Facebook parent company Meta Platforms is asking many of its managers and directors to transition to individual contributor jobs or leave the company as it tries to become more efficient, according to people familiar with the matter.
The process is known internally as a “flattening,” the people said. Higher-level managers are sharing the directive with their subordinates in the coming weeks, separate from the company’s regular performance reviews that are currently underway, said the people, who asked not to be named discussing a matter that wasn’t public. Individual contributors aren’t in charge of others, and instead focus on tasks like coding, designing and research.
Meta, which owns Facebook and Instagram, fired 13% of its workforce in November during its first major layoff. In the months since, staff have faced intense anxiety about the potential for future cuts, the people said. Meta CEO Mark Zuckerberg explained during the company’s earnings report this month that he still felt the organization was too slow-moving and bloated. He called 2023 the “Year of Efficiency” and vowed to cut middle managers and underperforming projects.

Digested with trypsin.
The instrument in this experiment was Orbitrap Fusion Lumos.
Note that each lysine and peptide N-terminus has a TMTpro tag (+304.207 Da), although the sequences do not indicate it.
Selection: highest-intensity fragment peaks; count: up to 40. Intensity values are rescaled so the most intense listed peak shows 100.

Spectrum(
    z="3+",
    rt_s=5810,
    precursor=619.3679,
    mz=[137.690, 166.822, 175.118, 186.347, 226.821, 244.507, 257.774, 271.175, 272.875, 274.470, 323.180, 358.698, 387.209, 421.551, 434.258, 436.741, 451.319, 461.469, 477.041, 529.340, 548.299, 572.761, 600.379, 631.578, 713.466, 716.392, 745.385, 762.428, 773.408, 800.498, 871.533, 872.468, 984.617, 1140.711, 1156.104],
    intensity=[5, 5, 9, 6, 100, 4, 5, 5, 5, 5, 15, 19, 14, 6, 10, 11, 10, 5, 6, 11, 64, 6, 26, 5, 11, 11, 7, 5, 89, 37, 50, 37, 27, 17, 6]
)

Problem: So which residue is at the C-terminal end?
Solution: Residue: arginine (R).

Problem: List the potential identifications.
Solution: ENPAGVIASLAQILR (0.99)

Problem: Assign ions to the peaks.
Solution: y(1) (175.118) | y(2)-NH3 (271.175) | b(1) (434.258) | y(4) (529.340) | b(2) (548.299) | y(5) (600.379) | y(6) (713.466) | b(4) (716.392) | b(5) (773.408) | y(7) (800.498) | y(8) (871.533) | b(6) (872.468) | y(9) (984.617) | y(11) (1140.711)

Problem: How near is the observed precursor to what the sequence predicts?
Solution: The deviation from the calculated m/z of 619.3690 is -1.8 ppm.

The current round of job cuts will be more gradual, enacted on an individual basis, the people said. Some Meta employees said they felt the change was needed, given the organization includes some teams that compete to achieve similar goals and managers that oversee only one or two employees, the people said. Meta declined to comment.
Zuckerberg’s plan for a leaner organization helped the share price recover from 2022, which was its worst year ever. It’s up more than 56% so far this year.
— With assistance from Alex Barinka and Julia Love.